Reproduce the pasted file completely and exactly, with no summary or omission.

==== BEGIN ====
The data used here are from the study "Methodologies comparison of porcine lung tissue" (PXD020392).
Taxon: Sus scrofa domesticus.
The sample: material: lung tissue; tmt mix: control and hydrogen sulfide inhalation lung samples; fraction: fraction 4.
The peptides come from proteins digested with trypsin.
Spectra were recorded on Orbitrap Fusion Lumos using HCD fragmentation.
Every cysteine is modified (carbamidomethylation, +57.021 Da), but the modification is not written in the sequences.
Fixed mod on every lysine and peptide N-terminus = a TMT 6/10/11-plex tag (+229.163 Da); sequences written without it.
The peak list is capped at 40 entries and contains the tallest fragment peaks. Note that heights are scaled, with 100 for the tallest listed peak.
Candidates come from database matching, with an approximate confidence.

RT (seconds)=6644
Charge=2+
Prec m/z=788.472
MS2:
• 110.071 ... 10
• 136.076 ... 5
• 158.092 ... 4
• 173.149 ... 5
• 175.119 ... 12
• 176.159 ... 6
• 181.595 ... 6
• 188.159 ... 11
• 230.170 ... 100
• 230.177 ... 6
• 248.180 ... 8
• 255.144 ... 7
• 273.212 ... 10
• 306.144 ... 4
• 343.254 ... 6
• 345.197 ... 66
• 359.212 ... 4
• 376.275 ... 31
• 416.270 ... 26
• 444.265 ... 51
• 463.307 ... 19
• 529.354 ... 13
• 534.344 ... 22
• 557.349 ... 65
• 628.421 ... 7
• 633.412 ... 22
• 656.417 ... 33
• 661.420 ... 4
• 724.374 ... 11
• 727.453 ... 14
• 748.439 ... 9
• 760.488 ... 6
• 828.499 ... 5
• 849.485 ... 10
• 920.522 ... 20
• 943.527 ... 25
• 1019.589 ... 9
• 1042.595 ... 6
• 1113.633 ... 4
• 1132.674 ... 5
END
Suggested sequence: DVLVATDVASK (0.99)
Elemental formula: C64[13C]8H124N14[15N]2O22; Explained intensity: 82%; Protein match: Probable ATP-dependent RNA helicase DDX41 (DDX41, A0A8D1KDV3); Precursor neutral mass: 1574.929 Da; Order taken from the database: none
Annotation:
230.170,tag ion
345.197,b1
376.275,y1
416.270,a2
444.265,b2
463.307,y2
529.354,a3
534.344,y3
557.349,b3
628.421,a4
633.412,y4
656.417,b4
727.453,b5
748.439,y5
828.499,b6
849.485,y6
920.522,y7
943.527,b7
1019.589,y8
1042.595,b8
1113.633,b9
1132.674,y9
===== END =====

The data used here are from the study "Methodologies comparison of porcine lung tissue" (PXD020392).
Taxon: Sus scrofa domesticus.
The sample: material: lung tissue; tmt mix: control and hydrogen sulfide inhalation lung samples; fraction: fraction 4.
The peptides come from proteins digested with trypsin.
Spectra were recorded on Orbitrap Fusion Lumos using HCD fragmentation.
Every cysteine is modified (carbamidomethylation, +57.021 Da), but the modification is not written in the sequences.
Fixed mod on every lysine and peptide N-terminus = a TMT 6/10/11-plex tag (+229.163 Da); sequences written without it.
The peak list is capped at 40 entries and contains the tallest fragment peaks. Note that heights are scaled, with 100 for the tallest listed peak.
Candidates come from database matching, with an approximate confidence.

RT (seconds)=6644
Charge=2+
Prec m/z=788.472
MS2:
• 110.071 ... 10
• 136.076 ... 5
• 158.092 ... 4
• 173.149 ... 5
• 175.119 ... 12
• 176.159 ... 6
• 181.595 ... 6
• 188.159 ... 11
• 230.170 ... 100
• 230.177 ... 6
• 248.180 ... 8
• 255.144 ... 7
• 273.212 ... 10
• 306.144 ... 4
• 343.254 ... 6
• 345.197 ... 66
• 359.212 ... 4
• 376.275 ... 31
• 416.270 ... 26
• 444.265 ... 51
• 463.307 ... 19
• 529.354 ... 13
• 534.344 ... 22
• 557.349 ... 65
• 628.421 ... 7
• 633.412 ... 22
• 656.417 ... 33
• 661.420 ... 4
• 724.374 ... 11
• 727.453 ... 14
• 748.439 ... 9
• 760.488 ... 6
• 828.499 ... 5
• 849.485 ... 10
• 920.522 ... 20
• 943.527 ... 25
• 1019.589 ... 9
• 1042.595 ... 6
• 1113.633 ... 4
• 1132.674 ... 5
END
Suggested sequence: DVLVATDVASK (0.99)
Elemental formula: C64[13C]8H124N14[15N]2O22; Explained intensity: 82%; Protein match: Probable ATP-dependent RNA helicase DDX41 (DDX41, A0A8D1KDV3); Precursor neutral mass: 1574.929 Da; Order taken from the database: none
Annotation:
230.170,tag ion
345.197,b1
376.275,y1
416.270,a2
444.265,b2
463.307,y2
529.354,a3
534.344,y3
557.349,b3
628.421,a4
633.412,y4
656.417,b4
727.453,b5
748.439,y5
828.499,b6
849.485,y6
920.522,y7
943.527,b7
1019.589,y8
1042.595,b8
1113.633,b9
1132.674,y9